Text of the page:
The attorneys-general of 38 US states have filed an antitrust lawsuit against Google over the alleged monopoly of search results across the internet. The states accuse the internet giant of stifling competition, manipulating search results, killing innovations, and leaving web users with fewer online options – while upgrading rankings for its own products and services to the detriment of business rivals.

Led by Colorado and Nebraska, the other US states suing Google claim that the search giant captures almost 90% of all internet queries and that this limits the most profitable search options available to internet users. It must however be noted that this is the third antitrust lawsuit filed against Google by US regulators since October this year.

As part of the complaints against the internet search behemoth, the litigants charge Google for positioning itself as the default internet browser on smartphones, and internet-connected gadgets such as smart TVs and home speakers among others. The complainants said Google even pays some companies such as Apple or Huawei and others to remain their default search engine while charging other companies to buy ads to attain the top users’ search results.

Google pays Apple between $8 to $12 billion every year to remain the default search engine on iPhones.

“Google’s anticompetitive actions have protected its general search monopolies and excluded rivals, depriving consumers of the benefits of competitive choices, forestalling innovation, and undermining new entry or expansion,” said Phil Weiser, the attorney general of Colorado. “This lawsuit seeks to restore competition.”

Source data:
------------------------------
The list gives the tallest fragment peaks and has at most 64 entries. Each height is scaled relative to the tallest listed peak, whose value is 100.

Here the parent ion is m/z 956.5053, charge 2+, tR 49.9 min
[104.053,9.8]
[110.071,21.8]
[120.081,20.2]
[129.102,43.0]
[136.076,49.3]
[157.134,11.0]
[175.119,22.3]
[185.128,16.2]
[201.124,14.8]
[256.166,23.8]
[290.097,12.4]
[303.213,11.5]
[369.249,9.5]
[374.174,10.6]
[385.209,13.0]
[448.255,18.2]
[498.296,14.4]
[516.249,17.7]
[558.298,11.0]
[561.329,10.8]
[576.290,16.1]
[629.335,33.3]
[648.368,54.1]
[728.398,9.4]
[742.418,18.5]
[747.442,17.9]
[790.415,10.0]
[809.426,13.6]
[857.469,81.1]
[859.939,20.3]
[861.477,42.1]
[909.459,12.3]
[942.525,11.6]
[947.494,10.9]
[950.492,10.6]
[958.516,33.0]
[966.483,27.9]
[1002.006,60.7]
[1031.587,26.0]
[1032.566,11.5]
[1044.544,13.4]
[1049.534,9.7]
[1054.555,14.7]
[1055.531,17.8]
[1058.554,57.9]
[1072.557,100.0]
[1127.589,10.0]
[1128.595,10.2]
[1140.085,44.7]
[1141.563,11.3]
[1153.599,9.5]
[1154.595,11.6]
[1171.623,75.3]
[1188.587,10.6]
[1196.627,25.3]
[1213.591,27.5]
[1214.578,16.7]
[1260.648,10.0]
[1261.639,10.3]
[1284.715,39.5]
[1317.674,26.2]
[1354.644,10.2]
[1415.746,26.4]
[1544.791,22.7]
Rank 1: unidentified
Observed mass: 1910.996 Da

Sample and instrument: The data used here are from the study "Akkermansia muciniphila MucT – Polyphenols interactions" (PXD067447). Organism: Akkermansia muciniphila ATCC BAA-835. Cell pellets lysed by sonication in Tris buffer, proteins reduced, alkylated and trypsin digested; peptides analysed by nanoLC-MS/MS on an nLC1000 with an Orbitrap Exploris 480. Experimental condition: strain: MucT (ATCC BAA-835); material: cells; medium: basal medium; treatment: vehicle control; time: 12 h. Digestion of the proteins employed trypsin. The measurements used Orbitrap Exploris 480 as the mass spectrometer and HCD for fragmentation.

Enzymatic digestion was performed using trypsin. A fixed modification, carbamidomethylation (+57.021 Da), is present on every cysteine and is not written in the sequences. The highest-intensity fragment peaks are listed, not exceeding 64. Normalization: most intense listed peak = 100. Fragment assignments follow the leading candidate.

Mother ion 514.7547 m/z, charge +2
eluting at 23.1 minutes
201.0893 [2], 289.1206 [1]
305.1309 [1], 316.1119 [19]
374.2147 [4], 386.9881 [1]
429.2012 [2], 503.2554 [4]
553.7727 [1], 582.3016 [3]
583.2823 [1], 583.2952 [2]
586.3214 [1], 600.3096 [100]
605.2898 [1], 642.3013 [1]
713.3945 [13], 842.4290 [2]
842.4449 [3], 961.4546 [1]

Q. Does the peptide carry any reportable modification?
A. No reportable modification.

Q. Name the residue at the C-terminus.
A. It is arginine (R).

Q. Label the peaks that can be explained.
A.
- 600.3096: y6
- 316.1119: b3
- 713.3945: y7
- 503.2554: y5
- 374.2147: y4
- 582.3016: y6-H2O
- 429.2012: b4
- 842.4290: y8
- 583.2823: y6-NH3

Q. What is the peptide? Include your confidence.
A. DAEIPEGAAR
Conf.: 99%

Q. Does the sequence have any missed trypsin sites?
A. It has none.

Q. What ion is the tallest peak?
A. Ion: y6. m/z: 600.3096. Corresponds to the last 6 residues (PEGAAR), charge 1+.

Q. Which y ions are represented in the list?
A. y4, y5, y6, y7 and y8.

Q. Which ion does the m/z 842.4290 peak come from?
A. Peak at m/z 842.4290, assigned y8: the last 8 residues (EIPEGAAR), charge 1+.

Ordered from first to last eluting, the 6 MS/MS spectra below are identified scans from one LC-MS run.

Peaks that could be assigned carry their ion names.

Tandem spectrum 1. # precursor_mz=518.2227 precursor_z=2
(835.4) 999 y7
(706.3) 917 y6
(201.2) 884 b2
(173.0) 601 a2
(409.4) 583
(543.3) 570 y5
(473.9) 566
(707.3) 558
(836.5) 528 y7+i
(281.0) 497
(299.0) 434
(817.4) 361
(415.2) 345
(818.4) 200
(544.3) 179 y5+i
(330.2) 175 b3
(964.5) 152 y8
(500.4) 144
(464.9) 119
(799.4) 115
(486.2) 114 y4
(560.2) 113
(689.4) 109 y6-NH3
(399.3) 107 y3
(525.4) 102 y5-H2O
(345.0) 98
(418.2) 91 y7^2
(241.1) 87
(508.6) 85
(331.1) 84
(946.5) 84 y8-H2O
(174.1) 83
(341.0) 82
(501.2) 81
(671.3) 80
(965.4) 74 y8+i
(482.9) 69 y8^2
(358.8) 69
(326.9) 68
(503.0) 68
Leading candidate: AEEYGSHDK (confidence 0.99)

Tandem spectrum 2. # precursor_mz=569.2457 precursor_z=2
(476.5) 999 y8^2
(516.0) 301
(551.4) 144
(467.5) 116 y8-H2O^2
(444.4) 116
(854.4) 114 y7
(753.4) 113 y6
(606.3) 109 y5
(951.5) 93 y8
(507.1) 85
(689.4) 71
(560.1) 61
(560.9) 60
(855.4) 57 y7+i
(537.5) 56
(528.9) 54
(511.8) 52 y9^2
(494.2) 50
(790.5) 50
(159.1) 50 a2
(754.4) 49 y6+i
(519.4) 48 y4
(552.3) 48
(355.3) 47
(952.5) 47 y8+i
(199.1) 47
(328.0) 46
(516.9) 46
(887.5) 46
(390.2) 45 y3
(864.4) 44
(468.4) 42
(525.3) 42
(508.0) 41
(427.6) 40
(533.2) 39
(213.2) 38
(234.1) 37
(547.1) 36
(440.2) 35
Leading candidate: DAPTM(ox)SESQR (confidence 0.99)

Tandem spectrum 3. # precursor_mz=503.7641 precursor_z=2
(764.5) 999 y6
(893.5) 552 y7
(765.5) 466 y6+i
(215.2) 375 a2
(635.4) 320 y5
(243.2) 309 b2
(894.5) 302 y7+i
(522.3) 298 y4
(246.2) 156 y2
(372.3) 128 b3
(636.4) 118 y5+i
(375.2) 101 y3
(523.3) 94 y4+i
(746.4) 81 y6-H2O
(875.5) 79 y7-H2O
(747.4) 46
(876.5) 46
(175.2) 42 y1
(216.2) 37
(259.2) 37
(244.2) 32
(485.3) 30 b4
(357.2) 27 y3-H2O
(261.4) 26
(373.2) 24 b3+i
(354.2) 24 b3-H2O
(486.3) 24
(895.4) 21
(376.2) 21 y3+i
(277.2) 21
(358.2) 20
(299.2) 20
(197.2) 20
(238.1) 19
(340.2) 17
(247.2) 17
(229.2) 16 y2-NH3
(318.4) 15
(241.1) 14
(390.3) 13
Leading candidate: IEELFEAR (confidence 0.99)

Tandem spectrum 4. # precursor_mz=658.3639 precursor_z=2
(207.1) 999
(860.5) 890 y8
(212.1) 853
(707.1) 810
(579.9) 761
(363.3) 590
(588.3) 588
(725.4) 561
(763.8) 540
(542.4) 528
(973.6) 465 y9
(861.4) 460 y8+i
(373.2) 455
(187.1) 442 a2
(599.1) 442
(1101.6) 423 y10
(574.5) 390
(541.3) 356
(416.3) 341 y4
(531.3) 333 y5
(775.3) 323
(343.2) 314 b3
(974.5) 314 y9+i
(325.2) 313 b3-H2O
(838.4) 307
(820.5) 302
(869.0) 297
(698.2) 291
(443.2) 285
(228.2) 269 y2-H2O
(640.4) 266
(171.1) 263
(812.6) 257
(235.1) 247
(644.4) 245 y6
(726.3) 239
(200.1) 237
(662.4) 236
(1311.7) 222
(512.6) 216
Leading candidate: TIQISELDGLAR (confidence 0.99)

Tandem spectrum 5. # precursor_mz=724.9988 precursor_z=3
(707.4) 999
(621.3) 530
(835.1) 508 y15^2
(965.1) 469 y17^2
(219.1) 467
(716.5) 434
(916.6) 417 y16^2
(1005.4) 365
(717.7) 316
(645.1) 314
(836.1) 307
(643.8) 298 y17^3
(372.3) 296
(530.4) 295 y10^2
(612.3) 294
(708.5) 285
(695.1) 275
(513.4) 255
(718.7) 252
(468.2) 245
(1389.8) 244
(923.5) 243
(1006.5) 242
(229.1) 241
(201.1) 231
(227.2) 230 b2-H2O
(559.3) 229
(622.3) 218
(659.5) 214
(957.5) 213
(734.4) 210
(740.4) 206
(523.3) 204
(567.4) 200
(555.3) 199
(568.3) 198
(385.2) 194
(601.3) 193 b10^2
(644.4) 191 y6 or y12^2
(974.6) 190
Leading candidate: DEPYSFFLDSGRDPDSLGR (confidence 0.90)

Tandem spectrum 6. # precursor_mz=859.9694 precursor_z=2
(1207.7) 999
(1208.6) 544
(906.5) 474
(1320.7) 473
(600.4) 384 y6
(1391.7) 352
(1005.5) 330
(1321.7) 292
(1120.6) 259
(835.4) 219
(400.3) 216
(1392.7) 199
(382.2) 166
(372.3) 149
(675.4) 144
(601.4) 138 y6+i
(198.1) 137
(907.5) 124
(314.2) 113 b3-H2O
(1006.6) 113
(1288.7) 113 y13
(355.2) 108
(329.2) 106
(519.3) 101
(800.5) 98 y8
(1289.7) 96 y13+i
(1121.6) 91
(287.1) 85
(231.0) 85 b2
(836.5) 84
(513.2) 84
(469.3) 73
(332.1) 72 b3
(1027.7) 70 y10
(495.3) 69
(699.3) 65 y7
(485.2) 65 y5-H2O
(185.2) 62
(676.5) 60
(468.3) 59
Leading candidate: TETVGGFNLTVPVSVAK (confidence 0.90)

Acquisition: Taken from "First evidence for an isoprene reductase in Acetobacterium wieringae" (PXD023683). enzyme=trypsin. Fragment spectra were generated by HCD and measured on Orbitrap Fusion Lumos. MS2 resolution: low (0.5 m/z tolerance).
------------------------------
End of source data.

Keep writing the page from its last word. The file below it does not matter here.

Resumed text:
Google disagreed that it is stifling healthy rivalry and hopes to meet the complainants in court. The tech giant said all it does is to make search results more relevant to users’ queries while also striving to make more businesses access to potential customers. “We look forward to making that case in court while remaining focused on delivering a high-quality search experience for our users,” said Adam Cohen, Google’s director of economic policy.

Federal US regulators had often probed Google in the past but often settled for levying fines against the tech company. In October, the US Department of Justice also filed another lawsuit against Google for antitrust issues. European regulators on the other hand had levied about $9 billion against the company for various business breaches.

Internet searches and advertising are central to Google’s business and profitability across all devices. In 2019, the company disclosed that it made $98 billion in revenue – an income that surpasses the GDP of 129 countries and 46 US states.

“Bringing an antitrust case against the most powerful company in the world requires determination and courage, so we applaud the cooperative, bipartisan work of the state attorneys general and all the staff involved in this lawsuit,” said Luther Lowe, the senior vice president for public policy at Yelp. “We hope today’s action is the beginning of a return to a more vibrant and open Internet.”

Source: washingtonpost.com